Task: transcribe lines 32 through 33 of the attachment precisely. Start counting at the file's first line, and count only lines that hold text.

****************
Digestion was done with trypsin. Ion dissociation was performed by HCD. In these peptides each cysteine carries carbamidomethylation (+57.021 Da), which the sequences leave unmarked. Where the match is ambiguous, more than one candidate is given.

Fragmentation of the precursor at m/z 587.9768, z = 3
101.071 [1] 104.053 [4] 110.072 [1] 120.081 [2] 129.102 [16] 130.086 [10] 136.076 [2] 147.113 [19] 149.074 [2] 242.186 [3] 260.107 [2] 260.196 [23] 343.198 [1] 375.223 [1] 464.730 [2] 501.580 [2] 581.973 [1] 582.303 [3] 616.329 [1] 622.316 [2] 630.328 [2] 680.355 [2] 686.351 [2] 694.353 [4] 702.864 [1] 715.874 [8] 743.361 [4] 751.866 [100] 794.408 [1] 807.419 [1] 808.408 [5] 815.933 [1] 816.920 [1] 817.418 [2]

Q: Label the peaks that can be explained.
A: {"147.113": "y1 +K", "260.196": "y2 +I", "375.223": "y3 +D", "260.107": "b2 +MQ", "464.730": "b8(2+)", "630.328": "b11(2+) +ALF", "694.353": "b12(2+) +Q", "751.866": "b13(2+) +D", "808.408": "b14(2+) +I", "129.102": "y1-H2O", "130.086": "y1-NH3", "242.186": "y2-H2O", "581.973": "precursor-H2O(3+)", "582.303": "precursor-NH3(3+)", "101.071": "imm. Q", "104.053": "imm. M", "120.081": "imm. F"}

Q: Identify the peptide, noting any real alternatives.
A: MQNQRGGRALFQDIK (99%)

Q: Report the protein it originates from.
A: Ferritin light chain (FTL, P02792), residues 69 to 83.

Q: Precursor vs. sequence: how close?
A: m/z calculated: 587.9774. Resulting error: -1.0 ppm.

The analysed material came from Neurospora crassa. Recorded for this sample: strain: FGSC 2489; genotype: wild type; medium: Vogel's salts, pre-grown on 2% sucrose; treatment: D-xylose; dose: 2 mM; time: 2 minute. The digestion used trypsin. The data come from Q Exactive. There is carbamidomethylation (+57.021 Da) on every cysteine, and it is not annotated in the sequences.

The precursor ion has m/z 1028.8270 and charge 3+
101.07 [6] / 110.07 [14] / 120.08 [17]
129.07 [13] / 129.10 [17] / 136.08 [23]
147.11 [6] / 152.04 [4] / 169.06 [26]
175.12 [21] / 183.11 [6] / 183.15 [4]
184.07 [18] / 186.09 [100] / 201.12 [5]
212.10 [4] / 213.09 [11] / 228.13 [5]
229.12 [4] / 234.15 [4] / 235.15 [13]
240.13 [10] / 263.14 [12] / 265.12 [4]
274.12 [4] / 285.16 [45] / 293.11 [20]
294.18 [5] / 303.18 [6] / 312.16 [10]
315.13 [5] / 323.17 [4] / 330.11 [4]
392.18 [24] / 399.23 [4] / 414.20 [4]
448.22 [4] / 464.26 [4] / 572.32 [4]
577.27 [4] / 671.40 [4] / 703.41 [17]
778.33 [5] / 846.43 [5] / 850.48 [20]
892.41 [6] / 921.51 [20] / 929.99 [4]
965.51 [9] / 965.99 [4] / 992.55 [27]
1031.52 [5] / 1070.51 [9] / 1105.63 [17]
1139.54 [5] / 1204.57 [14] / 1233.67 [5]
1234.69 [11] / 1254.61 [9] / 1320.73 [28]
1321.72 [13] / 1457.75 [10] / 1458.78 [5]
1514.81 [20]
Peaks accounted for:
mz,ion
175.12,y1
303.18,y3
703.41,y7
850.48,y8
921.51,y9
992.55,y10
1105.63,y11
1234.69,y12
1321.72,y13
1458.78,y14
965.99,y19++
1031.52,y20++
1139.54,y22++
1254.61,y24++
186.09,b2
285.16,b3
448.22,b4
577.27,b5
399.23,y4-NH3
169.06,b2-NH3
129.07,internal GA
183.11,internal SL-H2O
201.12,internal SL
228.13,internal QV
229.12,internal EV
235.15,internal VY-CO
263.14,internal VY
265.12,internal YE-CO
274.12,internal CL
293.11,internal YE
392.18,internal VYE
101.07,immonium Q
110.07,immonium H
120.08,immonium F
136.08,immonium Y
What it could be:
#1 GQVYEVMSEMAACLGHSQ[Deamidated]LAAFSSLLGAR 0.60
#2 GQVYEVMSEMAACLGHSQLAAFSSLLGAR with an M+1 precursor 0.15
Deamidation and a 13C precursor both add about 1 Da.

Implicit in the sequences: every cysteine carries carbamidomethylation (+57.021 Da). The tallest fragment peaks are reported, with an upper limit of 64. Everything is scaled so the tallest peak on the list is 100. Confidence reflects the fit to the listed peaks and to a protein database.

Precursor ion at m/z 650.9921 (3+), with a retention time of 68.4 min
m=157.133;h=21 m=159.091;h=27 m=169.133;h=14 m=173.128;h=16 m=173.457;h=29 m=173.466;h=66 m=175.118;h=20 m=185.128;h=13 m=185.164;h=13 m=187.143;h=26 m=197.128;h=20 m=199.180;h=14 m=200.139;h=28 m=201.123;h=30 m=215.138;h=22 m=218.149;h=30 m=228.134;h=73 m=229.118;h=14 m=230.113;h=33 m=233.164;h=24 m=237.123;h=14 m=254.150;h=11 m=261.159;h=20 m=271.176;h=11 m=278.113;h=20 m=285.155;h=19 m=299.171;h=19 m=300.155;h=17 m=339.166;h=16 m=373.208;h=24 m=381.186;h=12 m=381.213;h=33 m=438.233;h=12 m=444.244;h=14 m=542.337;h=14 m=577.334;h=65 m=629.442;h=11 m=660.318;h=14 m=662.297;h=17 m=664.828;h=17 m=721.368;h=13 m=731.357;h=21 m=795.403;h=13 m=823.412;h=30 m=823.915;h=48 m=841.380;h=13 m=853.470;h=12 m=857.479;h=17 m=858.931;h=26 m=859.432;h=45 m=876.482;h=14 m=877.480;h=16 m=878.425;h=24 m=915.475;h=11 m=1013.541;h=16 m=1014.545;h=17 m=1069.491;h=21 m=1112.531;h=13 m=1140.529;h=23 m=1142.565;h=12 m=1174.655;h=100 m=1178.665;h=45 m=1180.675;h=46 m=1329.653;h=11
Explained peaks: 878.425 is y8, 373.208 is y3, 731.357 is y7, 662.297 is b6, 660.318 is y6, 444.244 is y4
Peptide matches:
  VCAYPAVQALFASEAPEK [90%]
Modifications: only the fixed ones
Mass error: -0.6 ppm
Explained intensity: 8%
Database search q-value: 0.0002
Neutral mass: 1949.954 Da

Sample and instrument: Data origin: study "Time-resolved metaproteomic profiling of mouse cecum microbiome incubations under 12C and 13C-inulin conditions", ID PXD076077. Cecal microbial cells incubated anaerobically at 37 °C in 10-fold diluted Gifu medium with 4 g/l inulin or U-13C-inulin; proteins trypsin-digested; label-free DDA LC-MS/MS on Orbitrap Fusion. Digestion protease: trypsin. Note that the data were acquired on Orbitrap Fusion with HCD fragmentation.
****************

1139.54 [5] / 1204.57 [14] / 1233.67 [5]
1234.69 [11] / 1254.61 [9] / 1320.73 [28]